“Instead they have been ignored, without even one reference in the budget, threatening jobs and weakening the foundations of our economy.”
Greensill’s shareholders, which include the Saudi-backed Japanese tech investor Softbank, are likely to be wiped out by the collapse.
Grant Thornton, which has been appointed administrators to Greenhill Capital’s UK arm, said tonight that they were “in continued discussion with an interested party in relation to the purchase of certain Greensill Capital assets”.
As Sky News reported recently, that interested party is Apollo, the US vulture fund.
It is not thought to be interested in buying the parts of Greensill that have involvement with Mr Gupta’s business.
Also potentially losing out from the collapse could be the Scottish government.
Mr Gupta bought a hydroelectric station and aluminium smelter in Fort William in 2016 for £330m with the backing of a 25-year guarantee from the Scottish government.
The deal was accompanied by lavish promises from Mr Gupta – who has been photographed with Nicola Sturgeon, the Scottish first minister – to build a new aluminium wheel factory, creating 2,000 jobs by the end of last year.
Those jobs are yet to materialise.
A spokesperson for GFG Alliance said: “Our operations are running as normal and our core businesses continue to benefit from strong market conditions generating robust sales and cash flows.
“Our operational efficiency programme has improved profitability and we are making progress in our discussions with financial institutions that can help diversify our funding. We are keeping our employees up to date and will provide further updates as we deliver our plans.”
Greensill Capital’s close relationship with Mr Gupta was already causing some unease around the business last year.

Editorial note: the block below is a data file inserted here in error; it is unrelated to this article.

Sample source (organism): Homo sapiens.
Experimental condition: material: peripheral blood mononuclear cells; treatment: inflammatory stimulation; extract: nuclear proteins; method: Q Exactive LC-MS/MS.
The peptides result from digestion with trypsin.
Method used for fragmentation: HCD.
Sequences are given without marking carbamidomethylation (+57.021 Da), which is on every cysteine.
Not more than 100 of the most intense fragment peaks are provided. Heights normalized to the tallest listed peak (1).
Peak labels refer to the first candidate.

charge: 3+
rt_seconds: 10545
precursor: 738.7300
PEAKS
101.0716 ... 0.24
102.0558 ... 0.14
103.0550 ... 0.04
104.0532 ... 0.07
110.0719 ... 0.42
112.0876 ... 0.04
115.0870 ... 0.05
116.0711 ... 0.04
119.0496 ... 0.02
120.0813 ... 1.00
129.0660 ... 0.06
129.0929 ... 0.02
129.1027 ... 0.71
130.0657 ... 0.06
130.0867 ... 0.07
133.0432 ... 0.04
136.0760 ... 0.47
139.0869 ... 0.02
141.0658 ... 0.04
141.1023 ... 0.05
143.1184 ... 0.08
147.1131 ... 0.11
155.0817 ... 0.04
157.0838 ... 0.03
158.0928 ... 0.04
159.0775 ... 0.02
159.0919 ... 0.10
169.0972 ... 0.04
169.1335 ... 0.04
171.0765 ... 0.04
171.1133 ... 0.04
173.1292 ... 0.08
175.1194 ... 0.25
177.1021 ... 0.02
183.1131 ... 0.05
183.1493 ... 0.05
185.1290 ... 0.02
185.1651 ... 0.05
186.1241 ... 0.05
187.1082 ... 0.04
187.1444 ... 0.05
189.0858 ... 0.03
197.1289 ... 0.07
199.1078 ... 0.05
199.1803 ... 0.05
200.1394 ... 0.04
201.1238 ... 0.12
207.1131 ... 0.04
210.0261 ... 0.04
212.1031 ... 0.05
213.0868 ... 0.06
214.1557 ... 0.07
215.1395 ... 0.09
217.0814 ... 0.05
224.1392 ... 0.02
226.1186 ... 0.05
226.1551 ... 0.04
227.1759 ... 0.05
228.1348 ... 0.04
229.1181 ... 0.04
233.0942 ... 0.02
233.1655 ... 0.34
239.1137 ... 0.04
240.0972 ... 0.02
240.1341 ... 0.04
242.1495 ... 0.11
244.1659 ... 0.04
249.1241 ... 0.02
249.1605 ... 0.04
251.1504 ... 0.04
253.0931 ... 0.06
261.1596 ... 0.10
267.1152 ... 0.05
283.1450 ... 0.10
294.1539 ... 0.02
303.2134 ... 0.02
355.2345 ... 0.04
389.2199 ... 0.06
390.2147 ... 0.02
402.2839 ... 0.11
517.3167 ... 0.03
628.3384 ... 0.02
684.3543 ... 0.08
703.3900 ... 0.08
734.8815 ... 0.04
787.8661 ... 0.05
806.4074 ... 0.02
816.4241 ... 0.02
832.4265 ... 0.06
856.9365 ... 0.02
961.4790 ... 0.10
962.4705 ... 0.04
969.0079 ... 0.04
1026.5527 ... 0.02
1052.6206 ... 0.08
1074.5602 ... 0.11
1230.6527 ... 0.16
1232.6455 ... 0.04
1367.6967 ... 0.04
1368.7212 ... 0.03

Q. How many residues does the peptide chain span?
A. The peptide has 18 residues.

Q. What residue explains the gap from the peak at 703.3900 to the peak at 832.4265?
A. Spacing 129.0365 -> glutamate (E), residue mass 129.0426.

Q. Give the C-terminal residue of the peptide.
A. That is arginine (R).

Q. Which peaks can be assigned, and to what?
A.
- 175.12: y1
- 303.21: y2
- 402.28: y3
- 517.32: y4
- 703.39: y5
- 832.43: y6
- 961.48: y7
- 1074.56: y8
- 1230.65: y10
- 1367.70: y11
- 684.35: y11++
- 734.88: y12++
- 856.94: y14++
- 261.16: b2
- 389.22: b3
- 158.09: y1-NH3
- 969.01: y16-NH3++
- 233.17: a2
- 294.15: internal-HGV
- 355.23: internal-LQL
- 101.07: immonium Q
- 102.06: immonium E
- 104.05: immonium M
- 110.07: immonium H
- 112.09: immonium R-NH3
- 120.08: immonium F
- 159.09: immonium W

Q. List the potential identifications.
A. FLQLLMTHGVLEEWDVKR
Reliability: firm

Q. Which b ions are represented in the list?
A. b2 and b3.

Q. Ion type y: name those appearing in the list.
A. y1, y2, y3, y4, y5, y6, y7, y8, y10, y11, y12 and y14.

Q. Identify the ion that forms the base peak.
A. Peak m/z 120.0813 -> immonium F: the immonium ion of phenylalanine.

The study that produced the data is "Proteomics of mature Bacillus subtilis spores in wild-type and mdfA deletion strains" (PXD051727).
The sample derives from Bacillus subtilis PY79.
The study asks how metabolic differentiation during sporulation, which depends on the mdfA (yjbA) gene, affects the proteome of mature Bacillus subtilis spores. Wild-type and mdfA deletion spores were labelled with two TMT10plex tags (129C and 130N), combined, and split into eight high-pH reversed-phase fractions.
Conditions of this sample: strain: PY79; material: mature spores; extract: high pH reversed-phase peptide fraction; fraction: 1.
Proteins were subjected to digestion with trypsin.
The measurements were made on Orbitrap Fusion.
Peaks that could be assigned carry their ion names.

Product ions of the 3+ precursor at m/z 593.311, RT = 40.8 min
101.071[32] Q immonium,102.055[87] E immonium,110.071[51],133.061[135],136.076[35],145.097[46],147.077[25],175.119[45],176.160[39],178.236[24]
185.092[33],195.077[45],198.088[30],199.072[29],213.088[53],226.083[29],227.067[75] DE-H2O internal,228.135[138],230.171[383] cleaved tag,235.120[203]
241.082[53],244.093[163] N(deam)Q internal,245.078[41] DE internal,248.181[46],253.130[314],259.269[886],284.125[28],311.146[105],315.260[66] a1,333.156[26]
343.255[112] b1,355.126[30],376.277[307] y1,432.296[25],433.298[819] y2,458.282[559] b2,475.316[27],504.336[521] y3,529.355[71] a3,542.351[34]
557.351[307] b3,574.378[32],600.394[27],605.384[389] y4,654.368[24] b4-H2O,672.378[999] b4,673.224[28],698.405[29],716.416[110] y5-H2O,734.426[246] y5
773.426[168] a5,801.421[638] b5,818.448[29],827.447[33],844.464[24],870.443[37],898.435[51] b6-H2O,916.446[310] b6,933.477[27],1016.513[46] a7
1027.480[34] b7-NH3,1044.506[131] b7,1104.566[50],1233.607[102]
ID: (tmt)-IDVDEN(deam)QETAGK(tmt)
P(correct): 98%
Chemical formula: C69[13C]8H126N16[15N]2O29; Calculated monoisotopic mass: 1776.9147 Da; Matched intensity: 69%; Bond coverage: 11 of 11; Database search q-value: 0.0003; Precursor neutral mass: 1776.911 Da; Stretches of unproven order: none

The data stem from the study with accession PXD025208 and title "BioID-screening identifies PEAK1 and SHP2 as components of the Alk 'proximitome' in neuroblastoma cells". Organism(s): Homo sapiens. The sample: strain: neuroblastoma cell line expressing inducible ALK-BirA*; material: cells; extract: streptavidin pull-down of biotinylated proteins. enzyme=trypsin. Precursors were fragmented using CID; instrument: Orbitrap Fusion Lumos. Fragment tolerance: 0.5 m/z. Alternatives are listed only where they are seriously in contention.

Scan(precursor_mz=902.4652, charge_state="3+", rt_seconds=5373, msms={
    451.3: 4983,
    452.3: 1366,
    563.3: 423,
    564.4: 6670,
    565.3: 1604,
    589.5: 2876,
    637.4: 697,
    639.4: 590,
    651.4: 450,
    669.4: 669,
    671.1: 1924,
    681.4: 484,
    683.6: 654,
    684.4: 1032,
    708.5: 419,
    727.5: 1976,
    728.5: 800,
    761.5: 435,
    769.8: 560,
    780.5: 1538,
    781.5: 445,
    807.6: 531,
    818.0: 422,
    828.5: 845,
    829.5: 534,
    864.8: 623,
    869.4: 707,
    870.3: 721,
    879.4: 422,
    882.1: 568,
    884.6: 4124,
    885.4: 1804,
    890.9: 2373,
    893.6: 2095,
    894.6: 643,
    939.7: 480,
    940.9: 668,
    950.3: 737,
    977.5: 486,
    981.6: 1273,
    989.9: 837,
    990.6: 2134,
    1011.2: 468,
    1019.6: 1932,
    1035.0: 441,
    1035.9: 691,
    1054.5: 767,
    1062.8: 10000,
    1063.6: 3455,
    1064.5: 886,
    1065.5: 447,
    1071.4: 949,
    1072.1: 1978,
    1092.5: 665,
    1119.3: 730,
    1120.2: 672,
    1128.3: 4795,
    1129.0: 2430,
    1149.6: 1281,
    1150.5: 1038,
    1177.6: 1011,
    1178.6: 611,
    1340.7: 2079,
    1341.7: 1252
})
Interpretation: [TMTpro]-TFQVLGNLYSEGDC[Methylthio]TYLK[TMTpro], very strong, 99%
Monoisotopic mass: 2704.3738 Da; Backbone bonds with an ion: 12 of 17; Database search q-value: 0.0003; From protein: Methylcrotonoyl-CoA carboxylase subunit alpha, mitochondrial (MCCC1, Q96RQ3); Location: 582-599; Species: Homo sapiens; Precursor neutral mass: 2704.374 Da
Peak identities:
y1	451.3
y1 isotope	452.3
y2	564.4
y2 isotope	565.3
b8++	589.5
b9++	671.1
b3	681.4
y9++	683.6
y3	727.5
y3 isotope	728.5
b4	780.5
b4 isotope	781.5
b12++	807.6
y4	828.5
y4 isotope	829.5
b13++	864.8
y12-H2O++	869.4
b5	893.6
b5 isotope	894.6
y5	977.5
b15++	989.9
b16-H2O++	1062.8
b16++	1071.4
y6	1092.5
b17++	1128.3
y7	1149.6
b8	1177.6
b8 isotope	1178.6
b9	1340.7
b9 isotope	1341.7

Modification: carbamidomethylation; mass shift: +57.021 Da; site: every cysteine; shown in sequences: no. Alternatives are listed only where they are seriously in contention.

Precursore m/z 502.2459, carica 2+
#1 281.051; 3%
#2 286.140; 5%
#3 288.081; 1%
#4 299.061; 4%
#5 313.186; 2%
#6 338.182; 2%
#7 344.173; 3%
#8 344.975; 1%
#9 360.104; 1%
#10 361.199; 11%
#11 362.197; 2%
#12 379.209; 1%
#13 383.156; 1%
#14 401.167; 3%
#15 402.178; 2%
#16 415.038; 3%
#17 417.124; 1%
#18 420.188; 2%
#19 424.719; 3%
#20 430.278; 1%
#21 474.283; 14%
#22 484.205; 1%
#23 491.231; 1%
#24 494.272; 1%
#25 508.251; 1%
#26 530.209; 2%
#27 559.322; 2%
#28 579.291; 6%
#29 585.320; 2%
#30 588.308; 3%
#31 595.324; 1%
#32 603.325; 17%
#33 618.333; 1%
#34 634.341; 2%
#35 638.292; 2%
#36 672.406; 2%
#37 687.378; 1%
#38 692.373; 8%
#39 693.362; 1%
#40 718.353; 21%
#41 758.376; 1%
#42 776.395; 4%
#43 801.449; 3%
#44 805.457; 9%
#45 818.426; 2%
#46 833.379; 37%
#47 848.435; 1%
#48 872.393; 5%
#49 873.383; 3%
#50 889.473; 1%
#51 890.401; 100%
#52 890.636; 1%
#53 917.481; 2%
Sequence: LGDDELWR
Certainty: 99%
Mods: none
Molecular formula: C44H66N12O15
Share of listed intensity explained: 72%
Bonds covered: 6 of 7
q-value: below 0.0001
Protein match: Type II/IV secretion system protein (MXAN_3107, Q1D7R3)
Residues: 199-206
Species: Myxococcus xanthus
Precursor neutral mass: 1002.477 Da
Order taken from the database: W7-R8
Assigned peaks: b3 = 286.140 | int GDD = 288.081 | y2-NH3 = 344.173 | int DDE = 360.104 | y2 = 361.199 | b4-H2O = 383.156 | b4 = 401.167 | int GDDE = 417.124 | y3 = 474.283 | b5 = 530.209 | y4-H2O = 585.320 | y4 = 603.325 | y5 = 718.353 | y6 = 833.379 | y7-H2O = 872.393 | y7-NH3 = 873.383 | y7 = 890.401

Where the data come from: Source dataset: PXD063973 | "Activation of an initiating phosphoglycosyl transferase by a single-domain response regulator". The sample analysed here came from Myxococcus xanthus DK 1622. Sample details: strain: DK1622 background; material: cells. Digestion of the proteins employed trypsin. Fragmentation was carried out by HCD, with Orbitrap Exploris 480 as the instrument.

The Financial Times reported last October that several big accounting firms, including KPMG, Deloitte and BDO, had declined an invitation to audit Greensill Capital.
The company’s collapse is the latest chapter in what had appeared until now to be an inspiring rags to riches story.
Mr Greensill, whose stake in the company had made him and his brothers Peter and Andrew billionaires on paper, frequently told how he was inspired to set up the business based on the experience of his family’s watermelon and sugar cane farm in Bundaberg, Queensland.
He recalled how his parents would often have to wait up to two years for payment for their crops.
Greensill’s business was centred on so-called ‘supply chain finance’ – enabling businesses to be paid more quickly by their customers than would otherwise be the case.
Mr Greensill, 44, relocated from Australia to the UK 20 years ago to enrol at business school.
He then worked for the US investment banking giants Morgan Stanley and Citibank.
His work in supply chain finance brought him to Mr Cameron’s attention and, when the latter was PM, Mr Greensill is reported to have had a desk at 10 Downing Street.
The company began to unravel when, on Monday last week, a major insurer, Tokjio Marine, withdrew cover.
This was the precursor to the investment bank Credit Suisse suspending over $10bn worth of funds connected to Greensill.
The Wall Street Journal and others reported this was partly due to concerns over the company’s exposure to Mr Gupta.
This was shortly followed by BaFin, Germany’s banking watchdog, freezing activity at a Bremen-based bank owned by Greensill, as well as opening an audit of its books and filing a criminal complaint against the bank.